Point of Order

Toeic: Overseas Students – in the House of Commons at 3:22 pm on 24th July 2019.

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Photo of Sarah Wollaston Sarah Wollaston Chair, Health and Social Care Committee, Chair, Liaison Committee (Commons), Chair, Liaison Committee Sub-committee on the effectiveness and influence of the select committee system 3:22 pm, 24th July 2019

On a point of order, Madam Deputy Speaker. It is very rare for this House to find a named individual in contempt of Parliament, and to agree unanimously to admonish them. It would surely be a disgrace for Dominic Cummings to be rewarded, despite being found in contempt, with a post as senior adviser to the incoming Prime Minister. In opening the debate on the motion to admonish on 2 April, the Government stated that they had

“full respect for the privileges of the House of Commons and will continue to uphold them. They are crucial to the independence of Parliament and the strength of our democracy.”—[Official Report, 2 April 2019;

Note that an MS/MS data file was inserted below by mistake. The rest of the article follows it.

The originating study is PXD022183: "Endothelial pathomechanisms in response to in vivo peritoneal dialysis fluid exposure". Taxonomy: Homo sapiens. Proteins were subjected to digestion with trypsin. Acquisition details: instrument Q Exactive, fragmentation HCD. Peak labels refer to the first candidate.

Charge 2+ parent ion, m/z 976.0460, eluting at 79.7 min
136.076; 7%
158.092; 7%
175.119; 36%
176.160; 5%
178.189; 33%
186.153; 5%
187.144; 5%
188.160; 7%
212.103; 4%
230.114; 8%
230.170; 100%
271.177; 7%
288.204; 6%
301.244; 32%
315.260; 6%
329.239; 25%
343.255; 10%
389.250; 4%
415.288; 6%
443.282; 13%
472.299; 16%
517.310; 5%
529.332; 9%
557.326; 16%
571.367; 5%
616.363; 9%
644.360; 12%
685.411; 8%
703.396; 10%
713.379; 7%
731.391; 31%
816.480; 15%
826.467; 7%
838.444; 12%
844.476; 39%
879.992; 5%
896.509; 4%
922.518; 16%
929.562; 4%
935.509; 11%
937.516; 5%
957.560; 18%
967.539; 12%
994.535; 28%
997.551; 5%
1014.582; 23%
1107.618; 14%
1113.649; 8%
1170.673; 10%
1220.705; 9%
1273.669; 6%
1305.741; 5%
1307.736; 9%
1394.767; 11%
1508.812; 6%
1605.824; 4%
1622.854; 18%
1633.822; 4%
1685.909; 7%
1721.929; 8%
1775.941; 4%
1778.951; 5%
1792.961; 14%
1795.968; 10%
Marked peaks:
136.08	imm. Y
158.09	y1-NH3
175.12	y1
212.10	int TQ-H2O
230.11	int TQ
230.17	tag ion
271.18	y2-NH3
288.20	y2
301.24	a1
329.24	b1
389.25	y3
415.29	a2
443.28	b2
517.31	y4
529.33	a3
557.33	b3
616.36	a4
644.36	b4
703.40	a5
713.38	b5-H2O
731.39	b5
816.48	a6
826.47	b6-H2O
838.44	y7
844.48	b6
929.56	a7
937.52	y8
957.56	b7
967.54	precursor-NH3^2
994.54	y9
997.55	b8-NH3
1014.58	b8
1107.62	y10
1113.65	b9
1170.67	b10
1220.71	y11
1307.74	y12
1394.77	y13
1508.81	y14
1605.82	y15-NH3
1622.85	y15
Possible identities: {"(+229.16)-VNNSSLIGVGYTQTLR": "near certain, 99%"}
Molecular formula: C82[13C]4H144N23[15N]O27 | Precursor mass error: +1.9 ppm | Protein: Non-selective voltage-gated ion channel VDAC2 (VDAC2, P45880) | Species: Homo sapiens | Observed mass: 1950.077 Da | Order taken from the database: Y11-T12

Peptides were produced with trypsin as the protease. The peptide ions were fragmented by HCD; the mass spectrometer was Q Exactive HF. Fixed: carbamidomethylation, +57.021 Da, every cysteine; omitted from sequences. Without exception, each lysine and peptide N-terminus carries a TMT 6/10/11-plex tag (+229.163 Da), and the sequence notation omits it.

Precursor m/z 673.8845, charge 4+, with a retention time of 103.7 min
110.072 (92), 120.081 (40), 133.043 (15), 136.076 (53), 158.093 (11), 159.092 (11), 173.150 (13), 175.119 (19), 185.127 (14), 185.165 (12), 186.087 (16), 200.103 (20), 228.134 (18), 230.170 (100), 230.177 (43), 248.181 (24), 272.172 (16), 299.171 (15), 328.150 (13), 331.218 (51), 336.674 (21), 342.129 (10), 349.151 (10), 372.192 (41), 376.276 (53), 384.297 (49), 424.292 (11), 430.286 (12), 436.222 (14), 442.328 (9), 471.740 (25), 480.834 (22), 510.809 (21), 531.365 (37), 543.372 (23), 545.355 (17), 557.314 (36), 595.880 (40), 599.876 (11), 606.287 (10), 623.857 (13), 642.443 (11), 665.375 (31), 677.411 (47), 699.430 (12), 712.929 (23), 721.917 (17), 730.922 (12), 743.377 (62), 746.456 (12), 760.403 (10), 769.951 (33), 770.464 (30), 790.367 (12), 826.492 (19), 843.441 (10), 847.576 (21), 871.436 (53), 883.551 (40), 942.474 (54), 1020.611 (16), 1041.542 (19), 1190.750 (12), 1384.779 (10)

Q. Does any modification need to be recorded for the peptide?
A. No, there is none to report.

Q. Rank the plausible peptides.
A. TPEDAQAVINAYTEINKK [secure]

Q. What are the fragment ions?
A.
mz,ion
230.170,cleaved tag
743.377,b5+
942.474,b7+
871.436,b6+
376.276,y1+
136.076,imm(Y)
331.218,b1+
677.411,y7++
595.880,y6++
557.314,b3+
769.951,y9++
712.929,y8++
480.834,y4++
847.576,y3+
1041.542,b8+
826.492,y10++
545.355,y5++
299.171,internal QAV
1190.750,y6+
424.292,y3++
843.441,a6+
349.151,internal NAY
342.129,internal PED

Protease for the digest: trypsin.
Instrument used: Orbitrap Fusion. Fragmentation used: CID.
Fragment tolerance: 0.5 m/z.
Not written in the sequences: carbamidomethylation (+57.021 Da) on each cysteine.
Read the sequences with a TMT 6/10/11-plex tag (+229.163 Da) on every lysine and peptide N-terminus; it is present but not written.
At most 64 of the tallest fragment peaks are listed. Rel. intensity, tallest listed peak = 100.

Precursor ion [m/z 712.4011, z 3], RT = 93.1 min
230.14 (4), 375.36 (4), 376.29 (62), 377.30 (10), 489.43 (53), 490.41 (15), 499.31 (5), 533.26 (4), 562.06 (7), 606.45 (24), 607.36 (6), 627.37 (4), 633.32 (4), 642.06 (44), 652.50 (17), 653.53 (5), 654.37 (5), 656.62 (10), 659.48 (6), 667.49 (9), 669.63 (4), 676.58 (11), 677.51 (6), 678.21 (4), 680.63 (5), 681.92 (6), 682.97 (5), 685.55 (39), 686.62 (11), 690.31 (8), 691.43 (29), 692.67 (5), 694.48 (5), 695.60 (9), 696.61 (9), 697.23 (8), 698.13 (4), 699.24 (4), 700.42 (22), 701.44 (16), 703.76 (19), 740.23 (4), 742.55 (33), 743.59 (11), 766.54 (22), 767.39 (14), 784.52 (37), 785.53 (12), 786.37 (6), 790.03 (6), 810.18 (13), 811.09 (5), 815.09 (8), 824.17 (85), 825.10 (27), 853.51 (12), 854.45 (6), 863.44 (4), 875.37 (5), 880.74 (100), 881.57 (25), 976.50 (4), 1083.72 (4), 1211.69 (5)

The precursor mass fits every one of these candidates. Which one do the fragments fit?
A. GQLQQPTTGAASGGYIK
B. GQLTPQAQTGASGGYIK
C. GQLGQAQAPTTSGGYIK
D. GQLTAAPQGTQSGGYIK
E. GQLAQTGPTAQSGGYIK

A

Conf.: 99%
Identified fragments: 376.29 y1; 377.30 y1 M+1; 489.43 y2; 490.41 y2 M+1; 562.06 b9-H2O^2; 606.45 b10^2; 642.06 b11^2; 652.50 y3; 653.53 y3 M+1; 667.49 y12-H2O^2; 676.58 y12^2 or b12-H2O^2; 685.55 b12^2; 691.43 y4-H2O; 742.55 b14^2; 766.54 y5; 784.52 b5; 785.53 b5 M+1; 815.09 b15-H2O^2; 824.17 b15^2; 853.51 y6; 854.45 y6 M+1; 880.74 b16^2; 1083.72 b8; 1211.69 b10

Vol. 657, c. 942.]

Together with the Chair of the Committee of Privileges, Kate Green, who unfortunately had to leave for another engagement, I seek your advice, Madam Deputy Speaker, on whether the appointment of Mr Cummings would undermine that commitment to respect the House.

Photo of Eleanor Laing Eleanor Laing Deputy Speaker (First Deputy Chairman of Ways and Means)

I thank the hon. Lady for her point of order, and for her courtesy in giving me notice of it. She will know very well that the appointment of persons to official positions at Downing Street or elsewhere is not a matter that can be addressed by the Chair, but resolutions of this House are a matter of concern to the Chair. I can confirm that the House passed a resolution on 2 April that said, in terms, that Mr Cummings

“committed a contempt both by his refusal to obey” a

“Committee’s order to attend it and by his subsequent refusal to obey the House’s Order of 7 June 2018”—[Official Report, 2 April 2019;
Vol. 657, c. 941.]

and the House therefore formally admonished him for his conduct.

The hon. Lady has drawn this important matter to the attention of the House and, indeed, the Government, and although I can give her no further help at this moment, I am quite sure that she will find a way of pursuing her concerns. Not least, the matter is in her own hands when she chairs the Liaison Committee. I am quite sure that she will find a way of taking this matter forward, which would be quite proper.